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News1994July › Margarine: the forgotten link › July 1994

Margarine: the forgotten link

Margarine is more likely to give you a heart attack than butter, as every newspaper has told you recently

Margarine is more likely to give you a heart attack than butter, as every newspaper has told you recently. As a result of this publicity, the makers of Flora Britain's best-selling margarine have quietly changed the formula to lower the level of tran

But what no newspaper has told you is that margarine manufacturers have been aware for 23 years that the polyunsaturated fats in their products can increase the risk of cancer.

Since 1971, 20 studies have come out indicating a link between polyunsaturated fats in margarine and cooking oils and cancer. (The first appeared in The Lancet 1971; I: 464, by M.L. Pearce and S. Dayton.) Professor Raymond Kearney of Sydney University stated in 1987 that vegetable oils, rich in linoleic acid, were "potent promoters" of tumour growth.

Two studies in 1991 from the US and Canada also confirmed that linoleic acid increases the likelihood of developing breast cancer. (The American Journal of Clinical Nutrition 1991, 53: 1064S. New Scientist, 7 December, 1991: 12). Linoleic acid constitutes nearly 40 per cent of margarines high in polyunsaturates.

The recent publicity, based on research by Harvard University, centres on trans fatty acids and their likely link to an increased rate of heart attack. The acids are produced by a hydrogenation process in vegetable oils to harden them to solid fat. They are also found in fast foods such as chips and doughnuts and in the vegetable oils contained in shortenings and biscuits. They account for up to 10 per cent of the content of margarine, although the new formula from Van den Berghs, the manufacturer of Flora, is thought to reduce that to just 1.5 per cent.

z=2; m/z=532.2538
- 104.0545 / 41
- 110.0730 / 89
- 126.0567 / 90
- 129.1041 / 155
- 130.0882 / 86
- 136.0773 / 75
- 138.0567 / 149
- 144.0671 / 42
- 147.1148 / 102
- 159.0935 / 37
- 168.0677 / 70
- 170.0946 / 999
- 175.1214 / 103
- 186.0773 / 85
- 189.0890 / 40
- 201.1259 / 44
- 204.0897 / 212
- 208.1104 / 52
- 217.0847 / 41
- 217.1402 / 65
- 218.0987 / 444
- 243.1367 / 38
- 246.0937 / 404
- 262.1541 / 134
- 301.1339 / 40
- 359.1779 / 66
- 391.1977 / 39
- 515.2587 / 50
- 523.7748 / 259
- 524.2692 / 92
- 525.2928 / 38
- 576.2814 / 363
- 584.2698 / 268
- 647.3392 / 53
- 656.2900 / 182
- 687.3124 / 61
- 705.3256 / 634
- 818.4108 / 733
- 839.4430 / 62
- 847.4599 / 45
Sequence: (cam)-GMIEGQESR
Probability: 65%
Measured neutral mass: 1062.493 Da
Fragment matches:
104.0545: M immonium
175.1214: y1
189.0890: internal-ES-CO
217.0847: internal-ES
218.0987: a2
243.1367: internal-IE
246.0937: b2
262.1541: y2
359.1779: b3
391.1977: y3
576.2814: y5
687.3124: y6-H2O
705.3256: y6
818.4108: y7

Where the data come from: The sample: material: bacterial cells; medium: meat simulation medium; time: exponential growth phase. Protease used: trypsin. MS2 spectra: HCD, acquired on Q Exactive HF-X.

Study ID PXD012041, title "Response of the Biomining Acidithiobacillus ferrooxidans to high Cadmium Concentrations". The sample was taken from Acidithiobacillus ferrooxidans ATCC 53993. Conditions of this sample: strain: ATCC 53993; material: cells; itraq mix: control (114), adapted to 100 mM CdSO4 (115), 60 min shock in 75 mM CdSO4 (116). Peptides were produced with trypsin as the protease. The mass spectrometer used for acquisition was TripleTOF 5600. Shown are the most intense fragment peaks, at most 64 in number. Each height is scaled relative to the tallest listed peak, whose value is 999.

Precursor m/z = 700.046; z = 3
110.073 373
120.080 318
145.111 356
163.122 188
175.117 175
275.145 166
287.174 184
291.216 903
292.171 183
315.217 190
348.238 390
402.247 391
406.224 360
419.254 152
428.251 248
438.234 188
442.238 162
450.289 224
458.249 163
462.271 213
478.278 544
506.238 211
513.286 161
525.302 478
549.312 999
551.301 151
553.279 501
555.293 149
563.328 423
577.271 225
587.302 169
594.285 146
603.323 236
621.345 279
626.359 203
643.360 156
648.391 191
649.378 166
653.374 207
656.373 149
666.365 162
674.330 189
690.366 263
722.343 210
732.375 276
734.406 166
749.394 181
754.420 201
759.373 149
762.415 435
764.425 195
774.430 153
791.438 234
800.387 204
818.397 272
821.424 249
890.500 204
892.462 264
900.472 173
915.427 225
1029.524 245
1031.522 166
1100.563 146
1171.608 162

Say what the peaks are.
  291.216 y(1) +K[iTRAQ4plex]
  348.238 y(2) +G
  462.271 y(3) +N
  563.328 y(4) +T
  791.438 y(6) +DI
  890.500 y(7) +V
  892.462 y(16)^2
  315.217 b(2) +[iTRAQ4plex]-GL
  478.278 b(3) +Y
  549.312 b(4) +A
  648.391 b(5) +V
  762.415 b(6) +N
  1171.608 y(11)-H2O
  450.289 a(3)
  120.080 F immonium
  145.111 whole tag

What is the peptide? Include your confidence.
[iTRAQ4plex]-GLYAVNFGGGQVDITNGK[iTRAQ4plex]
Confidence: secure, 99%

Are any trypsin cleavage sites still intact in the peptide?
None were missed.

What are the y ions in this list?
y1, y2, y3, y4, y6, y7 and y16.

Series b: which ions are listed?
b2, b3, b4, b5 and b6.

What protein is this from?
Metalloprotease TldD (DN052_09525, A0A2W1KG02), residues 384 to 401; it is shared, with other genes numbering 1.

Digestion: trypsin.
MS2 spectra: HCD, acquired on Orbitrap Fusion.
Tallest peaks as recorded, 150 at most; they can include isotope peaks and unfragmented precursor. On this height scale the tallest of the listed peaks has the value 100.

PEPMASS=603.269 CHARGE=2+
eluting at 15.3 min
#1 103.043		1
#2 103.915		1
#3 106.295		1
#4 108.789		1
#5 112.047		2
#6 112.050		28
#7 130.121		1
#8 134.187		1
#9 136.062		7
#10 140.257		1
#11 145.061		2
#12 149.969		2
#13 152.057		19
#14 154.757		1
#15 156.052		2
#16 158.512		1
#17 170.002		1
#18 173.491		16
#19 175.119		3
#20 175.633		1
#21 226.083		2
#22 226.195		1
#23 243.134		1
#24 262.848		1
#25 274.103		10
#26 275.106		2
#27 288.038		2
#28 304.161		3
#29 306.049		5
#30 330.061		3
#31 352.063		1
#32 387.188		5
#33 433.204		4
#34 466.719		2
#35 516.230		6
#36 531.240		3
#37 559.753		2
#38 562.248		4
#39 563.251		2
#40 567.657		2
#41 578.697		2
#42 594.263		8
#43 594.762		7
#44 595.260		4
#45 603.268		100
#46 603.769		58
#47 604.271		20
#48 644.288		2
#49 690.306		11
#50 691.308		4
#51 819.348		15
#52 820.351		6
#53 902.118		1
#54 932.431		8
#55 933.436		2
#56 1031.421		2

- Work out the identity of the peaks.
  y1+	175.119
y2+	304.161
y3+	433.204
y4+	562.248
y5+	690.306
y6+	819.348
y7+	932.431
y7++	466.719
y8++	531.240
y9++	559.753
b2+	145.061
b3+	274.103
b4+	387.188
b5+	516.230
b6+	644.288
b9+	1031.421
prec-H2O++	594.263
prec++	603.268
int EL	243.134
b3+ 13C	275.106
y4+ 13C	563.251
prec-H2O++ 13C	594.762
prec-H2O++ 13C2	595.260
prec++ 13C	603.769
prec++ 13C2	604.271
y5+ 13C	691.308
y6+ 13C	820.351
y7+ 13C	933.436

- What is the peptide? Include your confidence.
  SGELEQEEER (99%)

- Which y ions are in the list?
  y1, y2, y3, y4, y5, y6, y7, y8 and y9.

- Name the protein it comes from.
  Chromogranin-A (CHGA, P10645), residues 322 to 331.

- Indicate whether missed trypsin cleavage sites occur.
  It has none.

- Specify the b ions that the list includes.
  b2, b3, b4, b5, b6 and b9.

Researchers at Harvard reckon that the fat could account for six per cent of all deaths from heart disease, or 30,000 deaths a year in America alone.

An epidemic of heart disease can be directly linked to the introduction of partially hydrogenated fats in food, with the first major outbreak recorded in 1920. Before the First World War, when cheese and butter were a staple of the diet, death from coronary thrombosis was rare.

Nonetheless, researchers consistently linked heart disease to animal fats, found in butter, thus giving margarine manufacturers the licence to claim their products were better for your heart.

The Harvard findings are not conclusive, however. The National Heart, Lung and Blood Institute in the US said the link between trans fatty acids and heart disease has not been proven, and goes against the findings last year of the National Cholesterol Education Program, again in the US, which reviewed the same data and concluded that "trans fatty acids do not raise blood cholesterol to the rate that saturated fat does."

!AThe Lancet, 21 May 1994; The Times, 24 May 1994 and 1 June 1994; International Herald Tribune, 19 May 1994.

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